at compliments; they embarrass him because he craves them.
“I guess I ate my Wheaties this morning.”
“Well, good going.”
“Thanks. Enjoy your ride.”
his eyes and simultaneously raises his hand in an awkward
wave. The younger man passes him with a smile. Drew follows.
Not bad for an old man; he flushes.
Off to the west, cumulus clouds congregate along
the Continental Divide like a lineup of potbellied chefs
at a cooking convention. They might congeal and elevate
into a storm cell to scour the city, and produce another
failed forecast from Andrew. He feels a stirring in his
gut; anxiety registers its own weather system. As a boy,
his mother would hide with him from thunderstorms inside
a Ford sedan safe in the dark garage. Common wisdom held
that the rubber tires of an automobile protected its occupants
from the sizzle of lightning. Besides, the windowless
garage admitted no flashes, though they both startled
at the thunderclaps. With a waning flashlight, mother
and son played Old Maid and then Fifty-Two-Card-Pickup.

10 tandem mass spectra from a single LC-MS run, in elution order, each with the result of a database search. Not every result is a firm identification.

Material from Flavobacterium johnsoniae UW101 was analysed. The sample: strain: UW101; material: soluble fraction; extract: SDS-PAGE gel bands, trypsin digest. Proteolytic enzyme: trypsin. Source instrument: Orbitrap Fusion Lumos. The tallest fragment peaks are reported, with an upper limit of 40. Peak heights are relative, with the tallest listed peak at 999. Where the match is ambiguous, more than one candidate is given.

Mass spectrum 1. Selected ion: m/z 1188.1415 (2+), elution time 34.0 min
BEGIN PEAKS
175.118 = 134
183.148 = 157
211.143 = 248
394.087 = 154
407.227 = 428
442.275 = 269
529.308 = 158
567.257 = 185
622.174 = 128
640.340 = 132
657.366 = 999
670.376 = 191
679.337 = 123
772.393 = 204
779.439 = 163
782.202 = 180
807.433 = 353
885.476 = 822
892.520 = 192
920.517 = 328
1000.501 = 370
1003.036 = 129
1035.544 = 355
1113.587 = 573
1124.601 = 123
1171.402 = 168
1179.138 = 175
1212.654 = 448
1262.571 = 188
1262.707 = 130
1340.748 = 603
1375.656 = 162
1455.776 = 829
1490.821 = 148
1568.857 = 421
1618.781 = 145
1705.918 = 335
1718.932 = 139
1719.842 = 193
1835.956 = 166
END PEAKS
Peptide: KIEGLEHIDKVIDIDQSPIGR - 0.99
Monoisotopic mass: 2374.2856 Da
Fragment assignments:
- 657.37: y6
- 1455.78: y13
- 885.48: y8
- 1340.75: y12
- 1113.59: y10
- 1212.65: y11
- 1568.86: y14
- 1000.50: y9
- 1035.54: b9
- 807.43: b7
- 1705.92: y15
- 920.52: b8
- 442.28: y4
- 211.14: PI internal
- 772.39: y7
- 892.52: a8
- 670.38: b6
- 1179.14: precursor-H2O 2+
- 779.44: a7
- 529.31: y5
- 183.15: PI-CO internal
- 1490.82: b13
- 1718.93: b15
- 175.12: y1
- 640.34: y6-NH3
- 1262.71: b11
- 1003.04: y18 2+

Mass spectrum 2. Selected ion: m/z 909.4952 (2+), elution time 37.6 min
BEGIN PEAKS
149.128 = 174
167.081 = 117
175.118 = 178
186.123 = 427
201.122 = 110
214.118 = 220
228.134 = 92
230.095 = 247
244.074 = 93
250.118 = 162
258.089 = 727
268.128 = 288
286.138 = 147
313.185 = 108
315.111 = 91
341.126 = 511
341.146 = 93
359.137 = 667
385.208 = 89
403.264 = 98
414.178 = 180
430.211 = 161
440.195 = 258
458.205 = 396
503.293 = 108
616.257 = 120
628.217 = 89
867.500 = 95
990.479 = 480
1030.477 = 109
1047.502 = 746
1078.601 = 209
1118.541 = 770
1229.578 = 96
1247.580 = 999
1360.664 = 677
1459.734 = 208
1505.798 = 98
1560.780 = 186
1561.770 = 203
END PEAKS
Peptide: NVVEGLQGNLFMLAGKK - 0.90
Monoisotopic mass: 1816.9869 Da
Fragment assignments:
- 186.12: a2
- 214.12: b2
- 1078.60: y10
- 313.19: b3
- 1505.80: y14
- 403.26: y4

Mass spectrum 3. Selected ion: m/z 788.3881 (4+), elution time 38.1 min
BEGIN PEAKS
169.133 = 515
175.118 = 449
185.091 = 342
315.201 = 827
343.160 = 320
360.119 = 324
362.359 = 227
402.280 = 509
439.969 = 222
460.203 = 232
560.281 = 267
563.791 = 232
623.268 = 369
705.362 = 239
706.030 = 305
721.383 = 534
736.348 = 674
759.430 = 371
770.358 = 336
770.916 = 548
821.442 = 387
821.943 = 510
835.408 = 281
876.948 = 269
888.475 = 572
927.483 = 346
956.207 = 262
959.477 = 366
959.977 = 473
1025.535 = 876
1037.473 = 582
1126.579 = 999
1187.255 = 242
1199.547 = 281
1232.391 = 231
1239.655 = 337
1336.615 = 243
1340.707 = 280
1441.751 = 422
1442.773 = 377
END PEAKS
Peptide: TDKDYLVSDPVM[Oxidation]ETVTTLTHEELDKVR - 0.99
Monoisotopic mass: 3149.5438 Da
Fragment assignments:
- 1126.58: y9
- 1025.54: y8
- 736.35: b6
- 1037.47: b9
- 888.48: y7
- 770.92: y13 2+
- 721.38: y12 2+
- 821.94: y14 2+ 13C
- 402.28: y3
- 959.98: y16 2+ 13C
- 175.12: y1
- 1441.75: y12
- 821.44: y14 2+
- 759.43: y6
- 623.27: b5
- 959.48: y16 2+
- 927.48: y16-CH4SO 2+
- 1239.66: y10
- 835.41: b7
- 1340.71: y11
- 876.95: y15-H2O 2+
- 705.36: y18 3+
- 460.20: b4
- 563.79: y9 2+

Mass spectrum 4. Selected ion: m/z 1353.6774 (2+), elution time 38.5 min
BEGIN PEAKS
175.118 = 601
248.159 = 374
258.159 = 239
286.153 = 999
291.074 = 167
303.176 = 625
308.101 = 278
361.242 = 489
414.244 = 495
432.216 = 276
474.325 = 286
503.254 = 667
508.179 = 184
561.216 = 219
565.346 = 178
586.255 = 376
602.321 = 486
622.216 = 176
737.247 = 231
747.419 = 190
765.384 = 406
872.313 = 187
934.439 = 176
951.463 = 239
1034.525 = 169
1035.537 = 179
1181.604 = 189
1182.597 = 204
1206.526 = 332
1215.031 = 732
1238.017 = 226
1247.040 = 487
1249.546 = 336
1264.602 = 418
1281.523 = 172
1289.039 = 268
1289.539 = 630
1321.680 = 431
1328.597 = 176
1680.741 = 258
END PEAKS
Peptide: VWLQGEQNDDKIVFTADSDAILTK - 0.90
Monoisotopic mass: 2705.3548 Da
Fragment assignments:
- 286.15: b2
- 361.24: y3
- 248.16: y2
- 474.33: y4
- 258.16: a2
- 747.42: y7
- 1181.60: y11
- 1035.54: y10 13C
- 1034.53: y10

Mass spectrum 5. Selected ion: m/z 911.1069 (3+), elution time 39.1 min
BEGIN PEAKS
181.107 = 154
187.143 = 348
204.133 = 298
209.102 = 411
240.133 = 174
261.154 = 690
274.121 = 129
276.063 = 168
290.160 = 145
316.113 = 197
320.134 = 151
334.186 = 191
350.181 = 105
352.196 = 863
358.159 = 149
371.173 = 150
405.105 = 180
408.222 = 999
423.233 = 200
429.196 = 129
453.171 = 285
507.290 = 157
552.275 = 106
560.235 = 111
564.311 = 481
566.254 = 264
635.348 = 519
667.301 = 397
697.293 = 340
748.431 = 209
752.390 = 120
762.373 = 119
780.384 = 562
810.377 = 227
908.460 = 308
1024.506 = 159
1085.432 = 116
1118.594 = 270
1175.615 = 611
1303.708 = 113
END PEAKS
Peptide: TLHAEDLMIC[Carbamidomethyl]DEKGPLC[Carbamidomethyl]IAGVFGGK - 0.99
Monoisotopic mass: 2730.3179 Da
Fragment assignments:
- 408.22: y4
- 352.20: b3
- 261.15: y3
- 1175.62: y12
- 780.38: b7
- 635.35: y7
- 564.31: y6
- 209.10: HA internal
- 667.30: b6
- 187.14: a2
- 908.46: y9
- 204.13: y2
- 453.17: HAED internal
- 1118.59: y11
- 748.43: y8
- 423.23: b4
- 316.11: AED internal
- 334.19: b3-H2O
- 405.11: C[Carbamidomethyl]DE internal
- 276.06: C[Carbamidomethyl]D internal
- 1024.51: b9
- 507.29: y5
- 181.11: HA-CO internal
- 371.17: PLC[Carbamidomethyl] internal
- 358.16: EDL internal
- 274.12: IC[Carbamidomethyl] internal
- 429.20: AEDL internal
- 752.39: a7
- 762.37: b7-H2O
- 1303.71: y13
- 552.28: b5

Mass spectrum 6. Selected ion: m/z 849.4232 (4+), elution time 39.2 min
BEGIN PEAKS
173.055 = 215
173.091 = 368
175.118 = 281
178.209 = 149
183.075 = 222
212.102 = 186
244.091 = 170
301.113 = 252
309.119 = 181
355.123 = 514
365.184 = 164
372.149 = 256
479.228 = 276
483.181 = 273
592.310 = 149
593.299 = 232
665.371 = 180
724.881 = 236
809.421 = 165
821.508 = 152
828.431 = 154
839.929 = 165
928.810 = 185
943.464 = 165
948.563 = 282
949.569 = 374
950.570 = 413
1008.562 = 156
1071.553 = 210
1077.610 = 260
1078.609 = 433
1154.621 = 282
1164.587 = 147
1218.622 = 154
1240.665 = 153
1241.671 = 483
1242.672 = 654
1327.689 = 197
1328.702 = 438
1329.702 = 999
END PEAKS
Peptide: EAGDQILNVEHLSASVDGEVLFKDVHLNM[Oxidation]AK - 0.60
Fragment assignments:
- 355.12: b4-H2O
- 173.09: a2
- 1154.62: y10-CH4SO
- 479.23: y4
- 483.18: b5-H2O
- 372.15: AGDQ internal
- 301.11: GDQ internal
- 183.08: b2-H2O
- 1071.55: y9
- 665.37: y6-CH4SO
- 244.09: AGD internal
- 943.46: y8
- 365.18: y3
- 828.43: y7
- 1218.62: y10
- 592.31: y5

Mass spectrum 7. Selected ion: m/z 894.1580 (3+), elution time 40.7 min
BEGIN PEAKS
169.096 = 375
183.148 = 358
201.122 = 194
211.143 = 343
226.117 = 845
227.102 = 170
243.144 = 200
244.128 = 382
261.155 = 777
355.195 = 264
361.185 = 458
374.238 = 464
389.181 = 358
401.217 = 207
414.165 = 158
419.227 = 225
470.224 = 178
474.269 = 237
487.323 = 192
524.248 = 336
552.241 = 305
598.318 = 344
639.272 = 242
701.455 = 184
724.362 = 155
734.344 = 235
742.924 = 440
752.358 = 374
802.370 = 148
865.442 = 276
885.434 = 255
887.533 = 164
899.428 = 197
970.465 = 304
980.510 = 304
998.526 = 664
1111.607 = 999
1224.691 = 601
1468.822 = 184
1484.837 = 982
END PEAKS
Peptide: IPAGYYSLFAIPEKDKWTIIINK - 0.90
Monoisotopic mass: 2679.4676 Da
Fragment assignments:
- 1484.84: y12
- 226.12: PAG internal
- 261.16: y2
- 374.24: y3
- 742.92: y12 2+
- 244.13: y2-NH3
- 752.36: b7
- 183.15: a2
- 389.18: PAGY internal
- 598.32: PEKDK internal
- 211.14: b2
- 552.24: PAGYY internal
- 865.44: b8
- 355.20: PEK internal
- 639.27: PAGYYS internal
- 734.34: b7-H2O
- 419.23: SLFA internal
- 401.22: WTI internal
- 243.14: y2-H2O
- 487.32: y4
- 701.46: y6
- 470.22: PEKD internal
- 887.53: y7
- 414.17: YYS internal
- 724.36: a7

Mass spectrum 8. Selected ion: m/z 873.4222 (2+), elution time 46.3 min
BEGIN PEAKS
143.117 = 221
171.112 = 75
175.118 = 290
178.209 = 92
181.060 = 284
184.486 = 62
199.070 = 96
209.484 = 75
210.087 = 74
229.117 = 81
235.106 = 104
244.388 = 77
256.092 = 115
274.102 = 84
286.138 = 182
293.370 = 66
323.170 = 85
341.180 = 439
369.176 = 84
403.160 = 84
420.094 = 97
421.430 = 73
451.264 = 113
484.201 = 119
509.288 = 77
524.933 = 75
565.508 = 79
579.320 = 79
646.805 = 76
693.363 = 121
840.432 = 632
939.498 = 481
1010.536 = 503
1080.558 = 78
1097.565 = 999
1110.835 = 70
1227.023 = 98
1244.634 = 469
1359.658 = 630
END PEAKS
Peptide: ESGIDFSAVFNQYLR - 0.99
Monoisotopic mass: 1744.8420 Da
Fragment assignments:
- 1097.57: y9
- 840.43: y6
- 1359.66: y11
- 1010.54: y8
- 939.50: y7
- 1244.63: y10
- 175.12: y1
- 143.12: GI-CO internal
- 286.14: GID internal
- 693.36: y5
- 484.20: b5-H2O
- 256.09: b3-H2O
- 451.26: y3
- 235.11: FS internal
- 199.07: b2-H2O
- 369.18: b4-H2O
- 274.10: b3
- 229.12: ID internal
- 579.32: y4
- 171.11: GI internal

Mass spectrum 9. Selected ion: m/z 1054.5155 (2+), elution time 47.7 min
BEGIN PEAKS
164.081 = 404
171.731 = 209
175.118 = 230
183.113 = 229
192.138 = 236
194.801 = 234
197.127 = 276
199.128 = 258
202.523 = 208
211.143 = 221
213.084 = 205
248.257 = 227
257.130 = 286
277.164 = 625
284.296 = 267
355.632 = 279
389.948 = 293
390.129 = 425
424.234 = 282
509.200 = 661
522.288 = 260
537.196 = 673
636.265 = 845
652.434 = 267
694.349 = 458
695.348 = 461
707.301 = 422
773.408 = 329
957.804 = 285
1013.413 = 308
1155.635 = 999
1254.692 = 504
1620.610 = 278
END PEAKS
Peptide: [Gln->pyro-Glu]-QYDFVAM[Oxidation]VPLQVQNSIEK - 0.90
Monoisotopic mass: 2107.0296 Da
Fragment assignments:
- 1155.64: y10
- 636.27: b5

The boy giggled at his mother’s fumbling to pick up the
cards he had spilled on the car floor. Sometimes he would
nap in the backseat under a blanket his grandmother knit.
Across the way on a steep part of the trail, he
notices the biker pushing his bike and slipping every
few steps. Andrew considers, “If I run fast on this part
of the ridge and then walk the steep part steady, I might
catch and pass him.” Always this competitive voice—where
did it begin? One Saturday morning early in September,
his mother drove to a field near home to register Andrew
for football. He was eight. From then fall Sunday mornings
in found him cutting out newspaper photos of a quarterback
cocked to throw, or a tailback stiffing a tackler, or
the melee of wooden goal posts shaken to the ground by
victorious fans. His scrapbook comprised colored construction
paper bound together with yarn woven through punched holes.
Soon, football articles and photographs bulged the pages
of his scrapbook. Over the years, the scrapbook grew into
four volumes. The boy played little league and then high
school football. He does not remember when he discarded
the scrapbooks or why; he would enjoy thumbing through
Among other things, including a concussion and
several fractured fingers, those years produced a hunger